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Thread: Teaching Japanese

  1. #1
    OPPORTUNITYISNOWHERE mteacher80's Avatar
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    Default Teaching Japanese

    So, this is not about studying Japanese but teaching it. Do any of you have any good resources about being certified to teach Japanese in the US. Do you have to have a teachers certificate? What about at a private school? Is there a difference for a Japanee national/native speaker vs a weeabo/non native speaker?

    Any information would be appriciated.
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  2. #2

    Default Re: Teaching Japanese

    Where do you/someone else want to teach? You need a license but with no child left behind pushing more languages a lot of schools are willing to let you work while you get your license (plus it's a pain in the ass if you end up working in a different state than you have a license for). Private schools are definitely the easiest for this but more and more public schools are doing it as well. You will definitely have to take an (aptitude) exam for Japanese (though the timing for this I'm unsure of) if you're a non-native.

    A good place for job listings is the mailing group senseionline if you ignore all the dummies that post there.

    If you're looking for a grad program there's quite a few for teaching Japanese, plus summer programs in Japanese pedagogy (Columbia is the one that springs to mind).
    Quote Originally Posted by Ini
    If you are a empty husk of a man with no ambition come on jet, stay forever, drink yourself into a stupor every night, hurl abuse at people on itil like a roided up chimp at the feces olympics and die of thyroid cancer in your early 40s.

  3. #3
    OPPORTUNITYISNOWHERE mteacher80's Avatar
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    Default Re: Teaching Japanese

    My wife, Japanese national, is interested in teaching Japanese in the us. She doesnt have a teaching degree but she did take a course in teaching Japanese and passed the finl test and got a certificate with it - that was thought the Japanese government.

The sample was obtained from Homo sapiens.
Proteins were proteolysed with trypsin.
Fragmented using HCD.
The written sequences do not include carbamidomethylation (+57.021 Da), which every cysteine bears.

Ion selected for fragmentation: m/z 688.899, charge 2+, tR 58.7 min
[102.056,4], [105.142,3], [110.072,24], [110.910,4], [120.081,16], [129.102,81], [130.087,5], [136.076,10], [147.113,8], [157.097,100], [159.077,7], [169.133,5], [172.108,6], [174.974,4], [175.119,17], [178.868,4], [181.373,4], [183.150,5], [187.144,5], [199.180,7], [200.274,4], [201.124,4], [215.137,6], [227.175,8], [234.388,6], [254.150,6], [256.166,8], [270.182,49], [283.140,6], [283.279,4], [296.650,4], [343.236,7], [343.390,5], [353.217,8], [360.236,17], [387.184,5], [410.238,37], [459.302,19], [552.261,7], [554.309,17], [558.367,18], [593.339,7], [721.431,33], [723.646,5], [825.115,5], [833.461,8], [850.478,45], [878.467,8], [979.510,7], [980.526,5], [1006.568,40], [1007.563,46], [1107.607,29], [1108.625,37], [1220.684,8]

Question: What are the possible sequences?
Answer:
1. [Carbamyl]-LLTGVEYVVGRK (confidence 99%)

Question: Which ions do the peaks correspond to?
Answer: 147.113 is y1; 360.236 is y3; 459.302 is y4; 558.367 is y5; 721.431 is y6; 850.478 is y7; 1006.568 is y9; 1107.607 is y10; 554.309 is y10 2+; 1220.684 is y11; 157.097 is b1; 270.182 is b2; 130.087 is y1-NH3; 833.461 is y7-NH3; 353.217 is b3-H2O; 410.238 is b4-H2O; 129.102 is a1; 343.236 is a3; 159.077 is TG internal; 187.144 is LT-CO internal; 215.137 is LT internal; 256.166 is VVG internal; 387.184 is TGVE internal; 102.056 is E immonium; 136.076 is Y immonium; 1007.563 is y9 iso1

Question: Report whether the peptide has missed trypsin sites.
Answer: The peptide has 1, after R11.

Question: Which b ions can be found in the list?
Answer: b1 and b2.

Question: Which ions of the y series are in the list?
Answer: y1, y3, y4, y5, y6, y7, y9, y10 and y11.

I work at a private high school now, and she was thinking to apply there first. We had Japanese at the school from early 90s till three years ago when the last teacher retired.

    Thanks for your input.

    Edit to add: her degrees are in international relations/ poli sci and Latin American area studies.
    Last edited by mteacher80; February 1st, 2012 at 21:33.
    ☆★REAL EYES REALIZE REAL LIES★☆

  4. #4

    Default Re: Teaching Japanese

    Yeah I'd say if she's native she should be a shoe in, especially with that certificate. She'd just have to worry about the teaching license and if you're not planning on moving out of state that makes it easier.
    Quote Originally Posted by Ini
    If you are a empty husk of a man with no ambition come on jet, stay forever, drink yourself into a stupor every night, hurl abuse at people on itil like a roided up chimp at the feces olympics and die of thyroid cancer in your early 40s.

  5. #5

    Default Re: Teaching Japanese

    look at websites tprstalk.com or more tprs group on yahoo. Its based around a methodology of teaching that is becoming rather popular in middle and high schools. They are a tight nit groups of foreign language teachers that seem to really help each other out. It might be a decent way to break in or get some advice.

  6. #6
    OPPORTUNITYISNOWHERE mteacher80's Avatar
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    Default Re: Teaching Japanese

    Thanks!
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  7. #7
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    Default Re: Teaching Japanese

    moving out of state that makes it easier.

  8. #8

    Default Re: Teaching Japanese

    So I can't tell you about the US much, but I'm in the UK and Japanese classes were always optional lunchtime or after school clubs. I taught 3 times a week in different schools and didn't need any teaching qualification, because it was extra-curricular.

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